# Smarandache-Wellin number

In mathematics, a Smarandache-Wellin number is an integer that in a given base is the concatenation of the first n prime numbers written in that base. Smarandache-Wellin numbers are named after Florentin Smarandache and Paul R. Wellin.

The first decimal Smarandache-Wellin numbers are:

2, 23, 235, 2357, 235711, ... (sequence A019518 in OEIS).

A Smarandache-Wellin number that is also prime is called a Smarandache-Wellin prime. The indices of the first few Smarandache-Wellin primes in the decimal Smarandache-Wellin sequence are:

1, 2, 4, 128, 174, 342, 435. (sequence A046035 in OEIS)

The Smarandache-Wellin primes corresponding to indices 1, 2 and 4 are 2, 23 and 2357 (sequence A069151 in OEIS). The fourth Smarandache-Wellin prime, with index 128, has 355 digits and ends with the digits 719.[1]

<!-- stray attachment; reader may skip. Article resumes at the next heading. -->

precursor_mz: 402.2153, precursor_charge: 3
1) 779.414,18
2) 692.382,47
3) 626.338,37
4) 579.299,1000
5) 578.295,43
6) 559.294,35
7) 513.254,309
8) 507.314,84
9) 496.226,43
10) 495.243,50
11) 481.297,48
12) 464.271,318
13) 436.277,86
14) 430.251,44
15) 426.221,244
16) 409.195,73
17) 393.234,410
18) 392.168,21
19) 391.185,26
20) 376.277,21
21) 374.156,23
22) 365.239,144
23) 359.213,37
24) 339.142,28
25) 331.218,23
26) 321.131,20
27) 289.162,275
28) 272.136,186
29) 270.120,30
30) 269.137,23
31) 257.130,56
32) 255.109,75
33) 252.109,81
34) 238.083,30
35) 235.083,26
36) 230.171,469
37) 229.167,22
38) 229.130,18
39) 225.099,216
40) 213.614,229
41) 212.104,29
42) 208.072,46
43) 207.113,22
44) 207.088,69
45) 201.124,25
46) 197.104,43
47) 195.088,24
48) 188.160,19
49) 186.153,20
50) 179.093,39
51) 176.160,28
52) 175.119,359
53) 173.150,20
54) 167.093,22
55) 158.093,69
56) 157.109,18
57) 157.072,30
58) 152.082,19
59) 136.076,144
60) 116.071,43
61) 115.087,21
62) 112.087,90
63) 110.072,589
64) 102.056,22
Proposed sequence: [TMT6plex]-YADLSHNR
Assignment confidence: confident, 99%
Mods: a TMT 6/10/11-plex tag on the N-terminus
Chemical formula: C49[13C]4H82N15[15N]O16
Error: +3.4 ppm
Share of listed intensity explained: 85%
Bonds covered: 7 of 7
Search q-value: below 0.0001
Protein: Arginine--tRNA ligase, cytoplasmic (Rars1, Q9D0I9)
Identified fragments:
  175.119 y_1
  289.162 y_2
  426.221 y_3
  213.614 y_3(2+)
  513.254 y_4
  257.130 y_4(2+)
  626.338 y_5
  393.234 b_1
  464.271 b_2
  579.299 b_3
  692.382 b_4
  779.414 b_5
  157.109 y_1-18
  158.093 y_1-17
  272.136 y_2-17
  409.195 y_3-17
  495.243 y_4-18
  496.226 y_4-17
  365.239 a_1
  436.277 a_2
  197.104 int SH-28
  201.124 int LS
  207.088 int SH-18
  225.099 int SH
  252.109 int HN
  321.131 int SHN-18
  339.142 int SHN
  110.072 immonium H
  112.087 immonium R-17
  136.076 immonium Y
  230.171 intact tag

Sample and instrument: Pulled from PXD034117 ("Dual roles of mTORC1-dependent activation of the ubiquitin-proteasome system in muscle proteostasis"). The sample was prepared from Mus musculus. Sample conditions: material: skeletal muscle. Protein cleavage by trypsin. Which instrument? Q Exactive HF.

The 1429th Smarandache-Wellin number is a probable prime with 5719 digits, discovered by Eric W. Weisstein in 1998.[2] If confirmed, it will be the eighth Smarandache-Wellin prime. In July 2006 Weisstein's search showed the index of the next Smarandache-Wellin prime (if one exists) is greater than 18272.[3]

* Copeland–Erdős constant

References

1. ^ Pomerance, Carl B.; Crandall, Richard E. (2001). Prime Numbers: a computational perspective. Springer, p78 Ex 1.86. ISBN 0387252827.

2. ^ Rivera, Carlos, Primes by Listing

* Smith, S. "A Set of Conjectures on Smarandache Sequences." Bull. Pure Appl. Sci. 15E, 101-107, 1996.